The GV80 delivers confidence behind the wheel because the braking requires little effort and responds quickly.

The steering is smooth, light and direct, although I’m not a fan of the two-spoke steering wheel. Perhaps owners would get used to it.

In addition to excellent braking performance, the tyres also help deliver a magic-carpet-like comfort over bumps. And they were relatively quiet on most road surfaces, despite the width of the tread pattern covering the road (265/40R22 front and rear).

The twin-turbo 3.5-litre V6 petrol matched to an eight-speed conventional torque-converter automatic and constant all-wheel drive really gets a move on. (For the tech heads it produces an output of 279kW/530Nm and requires 95-octane premium unleaded as a minimum).

It’s superbly quiet (presumably some significant investment has been made in sound deadening between the cabin and the engine bay) and has massive reserves of torque, which makes it easy to thread through traffic or just coast along in the daily grind.

However, using our precision timing equipment, the Genesis GV80 is not as fast as the manufacturer’s claim. Genesis says the twin-turbo V6 variant should do the 0–100km/h dash in 5.5 seconds. Our data showed 6.6 seconds – a fair way off the claim, but still perky for this type of vehicle.

We repeated the 0–100km/h test the next day to make sure we didn’t muck up the result somehow, but we got the exact same number.

At least our real-world fuel economy got closer to the claim. In fact, we beat it. The fuel-rating label says the Genesis GV80 twin-turbo V6 petrol consumes an average of 11.7L/100km in the laboratory test cycle. During our review, which entailed mostly inter-urban and freeway driving rather than stop-start traffic or suburban snarls, we saw an average of 9.0L/100km.

At 110km/h, the engine ticks over at a leisurely 1600rpm. Based on limited city driving, the GV80 twin-turbo V6 petrol would easily eclipse a thirsty 15.0L/100km in heavy traffic. And it doesn’t have automatic idle stop-start to save a few drops of fuel when stopped.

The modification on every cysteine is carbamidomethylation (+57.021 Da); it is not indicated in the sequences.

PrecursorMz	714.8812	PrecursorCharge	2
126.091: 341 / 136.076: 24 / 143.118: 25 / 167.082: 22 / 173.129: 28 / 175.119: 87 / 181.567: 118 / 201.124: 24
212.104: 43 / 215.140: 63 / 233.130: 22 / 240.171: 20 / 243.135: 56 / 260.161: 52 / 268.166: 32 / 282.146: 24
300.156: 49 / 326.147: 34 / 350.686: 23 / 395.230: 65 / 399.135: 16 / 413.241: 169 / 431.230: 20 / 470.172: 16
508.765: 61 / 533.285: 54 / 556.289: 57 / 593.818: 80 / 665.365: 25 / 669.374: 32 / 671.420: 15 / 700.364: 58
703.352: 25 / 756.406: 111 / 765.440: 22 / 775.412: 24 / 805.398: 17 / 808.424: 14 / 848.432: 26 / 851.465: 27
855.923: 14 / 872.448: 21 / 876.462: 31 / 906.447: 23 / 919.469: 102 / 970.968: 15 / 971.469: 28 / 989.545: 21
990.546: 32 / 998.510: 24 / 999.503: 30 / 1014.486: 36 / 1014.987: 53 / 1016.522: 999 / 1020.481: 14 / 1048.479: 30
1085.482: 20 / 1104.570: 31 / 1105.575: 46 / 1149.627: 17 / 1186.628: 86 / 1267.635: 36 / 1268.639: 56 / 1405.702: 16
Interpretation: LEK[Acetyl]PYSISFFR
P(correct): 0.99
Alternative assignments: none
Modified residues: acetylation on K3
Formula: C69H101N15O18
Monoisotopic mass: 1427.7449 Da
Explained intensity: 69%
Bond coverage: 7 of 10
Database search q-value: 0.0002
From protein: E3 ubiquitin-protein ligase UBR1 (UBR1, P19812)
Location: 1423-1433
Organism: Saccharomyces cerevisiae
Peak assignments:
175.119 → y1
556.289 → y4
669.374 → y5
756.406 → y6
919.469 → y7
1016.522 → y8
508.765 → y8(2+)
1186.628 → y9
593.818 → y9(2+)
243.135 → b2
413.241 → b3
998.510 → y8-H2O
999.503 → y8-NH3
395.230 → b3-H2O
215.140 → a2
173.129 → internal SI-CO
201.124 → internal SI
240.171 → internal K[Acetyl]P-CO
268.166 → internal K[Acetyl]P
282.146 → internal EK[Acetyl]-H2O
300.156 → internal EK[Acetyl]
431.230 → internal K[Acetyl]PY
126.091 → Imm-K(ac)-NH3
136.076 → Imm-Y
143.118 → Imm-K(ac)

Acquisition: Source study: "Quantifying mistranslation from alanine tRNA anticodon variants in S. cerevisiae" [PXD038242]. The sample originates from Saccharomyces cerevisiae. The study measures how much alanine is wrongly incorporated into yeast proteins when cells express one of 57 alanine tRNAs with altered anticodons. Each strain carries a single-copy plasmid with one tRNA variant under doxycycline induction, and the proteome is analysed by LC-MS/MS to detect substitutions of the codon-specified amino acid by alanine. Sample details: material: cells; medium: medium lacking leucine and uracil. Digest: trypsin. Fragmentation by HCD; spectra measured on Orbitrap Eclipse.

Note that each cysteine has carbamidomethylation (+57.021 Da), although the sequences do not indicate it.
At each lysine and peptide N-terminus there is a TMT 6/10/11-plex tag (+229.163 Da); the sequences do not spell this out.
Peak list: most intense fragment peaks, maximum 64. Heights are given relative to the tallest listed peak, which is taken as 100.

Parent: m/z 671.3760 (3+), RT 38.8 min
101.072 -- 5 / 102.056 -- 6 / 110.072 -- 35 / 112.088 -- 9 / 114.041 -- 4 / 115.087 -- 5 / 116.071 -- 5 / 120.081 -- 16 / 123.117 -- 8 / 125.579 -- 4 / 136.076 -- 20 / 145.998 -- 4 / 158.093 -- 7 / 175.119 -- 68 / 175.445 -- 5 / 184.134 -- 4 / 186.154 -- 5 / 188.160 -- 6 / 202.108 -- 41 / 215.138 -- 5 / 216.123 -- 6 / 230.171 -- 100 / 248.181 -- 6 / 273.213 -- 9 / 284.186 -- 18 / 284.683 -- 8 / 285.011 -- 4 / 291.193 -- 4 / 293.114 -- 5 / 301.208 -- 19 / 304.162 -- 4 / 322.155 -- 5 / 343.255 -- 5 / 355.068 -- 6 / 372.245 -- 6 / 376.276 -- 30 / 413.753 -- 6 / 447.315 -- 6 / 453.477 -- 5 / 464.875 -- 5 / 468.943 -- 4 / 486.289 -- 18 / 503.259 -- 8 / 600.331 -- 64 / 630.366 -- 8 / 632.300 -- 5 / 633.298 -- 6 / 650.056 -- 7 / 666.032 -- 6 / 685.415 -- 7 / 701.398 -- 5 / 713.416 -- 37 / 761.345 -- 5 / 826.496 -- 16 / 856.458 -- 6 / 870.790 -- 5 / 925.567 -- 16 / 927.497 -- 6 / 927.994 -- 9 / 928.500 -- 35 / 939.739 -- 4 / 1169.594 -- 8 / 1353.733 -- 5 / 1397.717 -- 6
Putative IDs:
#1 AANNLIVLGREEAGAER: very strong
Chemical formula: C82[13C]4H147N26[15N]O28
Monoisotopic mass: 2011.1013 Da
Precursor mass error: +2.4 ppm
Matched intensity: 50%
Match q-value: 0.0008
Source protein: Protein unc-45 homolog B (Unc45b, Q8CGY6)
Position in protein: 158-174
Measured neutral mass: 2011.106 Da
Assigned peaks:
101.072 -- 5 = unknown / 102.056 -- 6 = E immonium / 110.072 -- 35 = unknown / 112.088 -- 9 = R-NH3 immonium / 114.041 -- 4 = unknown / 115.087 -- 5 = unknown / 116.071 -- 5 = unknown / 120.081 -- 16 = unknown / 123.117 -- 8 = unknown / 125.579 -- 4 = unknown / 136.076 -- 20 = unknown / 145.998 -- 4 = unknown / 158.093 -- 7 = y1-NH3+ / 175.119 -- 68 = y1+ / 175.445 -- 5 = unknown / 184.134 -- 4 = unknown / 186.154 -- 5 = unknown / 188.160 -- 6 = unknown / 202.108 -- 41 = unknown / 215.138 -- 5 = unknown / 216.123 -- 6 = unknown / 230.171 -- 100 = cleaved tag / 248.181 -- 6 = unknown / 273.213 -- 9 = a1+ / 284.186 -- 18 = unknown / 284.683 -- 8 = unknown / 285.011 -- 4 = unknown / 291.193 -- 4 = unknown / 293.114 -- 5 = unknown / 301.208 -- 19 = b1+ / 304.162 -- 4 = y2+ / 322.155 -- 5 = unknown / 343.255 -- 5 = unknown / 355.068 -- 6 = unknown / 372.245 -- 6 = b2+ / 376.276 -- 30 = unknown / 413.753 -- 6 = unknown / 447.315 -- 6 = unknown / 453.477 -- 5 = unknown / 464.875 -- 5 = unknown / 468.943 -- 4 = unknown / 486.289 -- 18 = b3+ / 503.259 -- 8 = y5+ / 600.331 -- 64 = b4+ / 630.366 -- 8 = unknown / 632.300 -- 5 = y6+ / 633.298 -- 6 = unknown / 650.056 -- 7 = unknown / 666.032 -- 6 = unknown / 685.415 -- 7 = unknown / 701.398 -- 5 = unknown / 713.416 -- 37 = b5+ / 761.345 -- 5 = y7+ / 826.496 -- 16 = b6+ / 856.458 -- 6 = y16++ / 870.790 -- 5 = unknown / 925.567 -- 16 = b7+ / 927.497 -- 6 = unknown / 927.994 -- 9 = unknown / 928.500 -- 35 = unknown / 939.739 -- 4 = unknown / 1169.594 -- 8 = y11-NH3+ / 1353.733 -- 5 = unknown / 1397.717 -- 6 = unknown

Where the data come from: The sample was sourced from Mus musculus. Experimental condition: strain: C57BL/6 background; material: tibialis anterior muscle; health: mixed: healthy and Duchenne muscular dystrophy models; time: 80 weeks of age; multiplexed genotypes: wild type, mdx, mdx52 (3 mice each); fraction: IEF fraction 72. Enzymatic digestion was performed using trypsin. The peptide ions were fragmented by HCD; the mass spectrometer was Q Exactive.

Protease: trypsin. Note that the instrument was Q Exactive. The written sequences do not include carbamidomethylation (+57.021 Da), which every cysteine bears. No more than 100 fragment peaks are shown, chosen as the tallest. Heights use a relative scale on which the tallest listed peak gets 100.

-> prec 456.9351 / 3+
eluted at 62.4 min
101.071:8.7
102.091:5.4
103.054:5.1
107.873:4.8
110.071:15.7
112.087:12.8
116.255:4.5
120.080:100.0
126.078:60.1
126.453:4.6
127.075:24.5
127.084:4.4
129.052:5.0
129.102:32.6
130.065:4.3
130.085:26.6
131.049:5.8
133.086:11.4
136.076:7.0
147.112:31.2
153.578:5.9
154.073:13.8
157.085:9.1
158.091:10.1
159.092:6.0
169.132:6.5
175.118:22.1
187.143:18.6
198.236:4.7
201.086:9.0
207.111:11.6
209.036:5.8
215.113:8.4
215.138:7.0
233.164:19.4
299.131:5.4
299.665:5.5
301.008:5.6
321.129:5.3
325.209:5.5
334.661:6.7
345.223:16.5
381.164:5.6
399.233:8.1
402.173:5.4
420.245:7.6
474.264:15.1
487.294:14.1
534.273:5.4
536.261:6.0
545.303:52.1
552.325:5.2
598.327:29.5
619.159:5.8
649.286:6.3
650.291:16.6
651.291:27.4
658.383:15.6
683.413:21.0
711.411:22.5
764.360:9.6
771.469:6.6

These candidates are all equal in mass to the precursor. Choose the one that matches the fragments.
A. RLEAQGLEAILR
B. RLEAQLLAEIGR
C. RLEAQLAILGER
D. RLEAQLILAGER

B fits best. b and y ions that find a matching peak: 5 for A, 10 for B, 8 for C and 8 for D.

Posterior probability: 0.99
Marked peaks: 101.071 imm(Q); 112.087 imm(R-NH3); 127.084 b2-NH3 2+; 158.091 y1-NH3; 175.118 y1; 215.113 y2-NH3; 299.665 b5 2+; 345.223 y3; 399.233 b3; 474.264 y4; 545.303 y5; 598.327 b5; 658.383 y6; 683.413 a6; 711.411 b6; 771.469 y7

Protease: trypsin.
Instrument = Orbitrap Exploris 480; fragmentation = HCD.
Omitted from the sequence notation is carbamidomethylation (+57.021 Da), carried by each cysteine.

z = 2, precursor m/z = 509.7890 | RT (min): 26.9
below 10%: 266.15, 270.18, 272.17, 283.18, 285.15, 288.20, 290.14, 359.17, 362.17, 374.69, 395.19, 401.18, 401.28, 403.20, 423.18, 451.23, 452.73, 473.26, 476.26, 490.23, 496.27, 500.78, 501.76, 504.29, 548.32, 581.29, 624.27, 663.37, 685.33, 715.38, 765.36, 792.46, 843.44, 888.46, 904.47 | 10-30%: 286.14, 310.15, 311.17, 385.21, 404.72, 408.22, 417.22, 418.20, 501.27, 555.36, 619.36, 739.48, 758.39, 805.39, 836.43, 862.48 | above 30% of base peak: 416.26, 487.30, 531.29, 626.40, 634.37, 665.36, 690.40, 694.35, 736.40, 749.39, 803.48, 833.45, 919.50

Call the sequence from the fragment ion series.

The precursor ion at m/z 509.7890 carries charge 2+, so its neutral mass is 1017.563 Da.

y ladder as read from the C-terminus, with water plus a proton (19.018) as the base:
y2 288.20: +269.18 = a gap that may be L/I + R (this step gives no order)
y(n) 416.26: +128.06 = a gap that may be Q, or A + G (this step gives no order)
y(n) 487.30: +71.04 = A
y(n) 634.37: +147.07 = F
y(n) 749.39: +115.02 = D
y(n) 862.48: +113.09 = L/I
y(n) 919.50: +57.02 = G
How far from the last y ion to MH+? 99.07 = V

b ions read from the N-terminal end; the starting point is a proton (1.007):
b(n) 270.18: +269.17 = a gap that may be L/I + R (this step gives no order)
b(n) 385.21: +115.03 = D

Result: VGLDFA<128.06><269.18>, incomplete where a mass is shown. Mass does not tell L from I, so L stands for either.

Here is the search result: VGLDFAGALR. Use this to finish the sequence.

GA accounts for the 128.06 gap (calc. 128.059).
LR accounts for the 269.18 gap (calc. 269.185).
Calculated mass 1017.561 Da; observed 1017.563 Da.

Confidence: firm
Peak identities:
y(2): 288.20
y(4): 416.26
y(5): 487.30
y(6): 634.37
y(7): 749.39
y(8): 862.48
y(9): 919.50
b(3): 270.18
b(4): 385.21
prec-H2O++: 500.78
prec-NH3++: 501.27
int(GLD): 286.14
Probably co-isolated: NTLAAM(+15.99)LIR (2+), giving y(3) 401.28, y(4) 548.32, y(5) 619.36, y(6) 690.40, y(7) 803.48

Overall, though, the GV80 twin-turbo V6 is easy to drive and pampers occupants with a comfortable environment.

The rotary gear selector dial rather than old-school T-bar automatic lever takes a little getting used to, but otherwise all cabin controls are well placed and easy to use.

The wireless phone charger can stow large smartphones in bulky cases, and there are plenty of USB or 12V ports to use as a backup.

For now, there is no wireless Apple CarPlay, but given the problems Hyundai is having with the technology, it’s probably best the Genesis GV80 still requires an old-school cable connection for now.

Other minor observations: Genesis (and Hyundai) still don’t have speed sign recognition, and instead rely on navigation data that can quickly become out of date – and doesn’t detect works zones.

These observations aside, the Genesis GV80 is a fresh alternative in the highly competitive luxury SUV class.


It’s apparent engineers benchmarked the 2021 Genesis GV80 against Europe’s best, because in many regards it has the measure of – or is within cooee of – the big-name brands.

Unfortunately, in this class – and price range – badge snobbery is alive and well, and buyers may not consider it simply because it’s not built by one of Germany’s big three luxury marques.

After all, for this sort of money you can also buy a pretty decent Audi Q7, BMW X7, Mercedes-Benz GLE or Volkswagen Touareg. To convince buyers to take a punt, Genesis needs to over-deliver and under-price. At least while it builds credibility.

However, pretending for a moment European badges meant nothing – and we assessed the Genesis GV80 purely on merit rather than brand power – it’s a worthy proposition and an incredible first effort.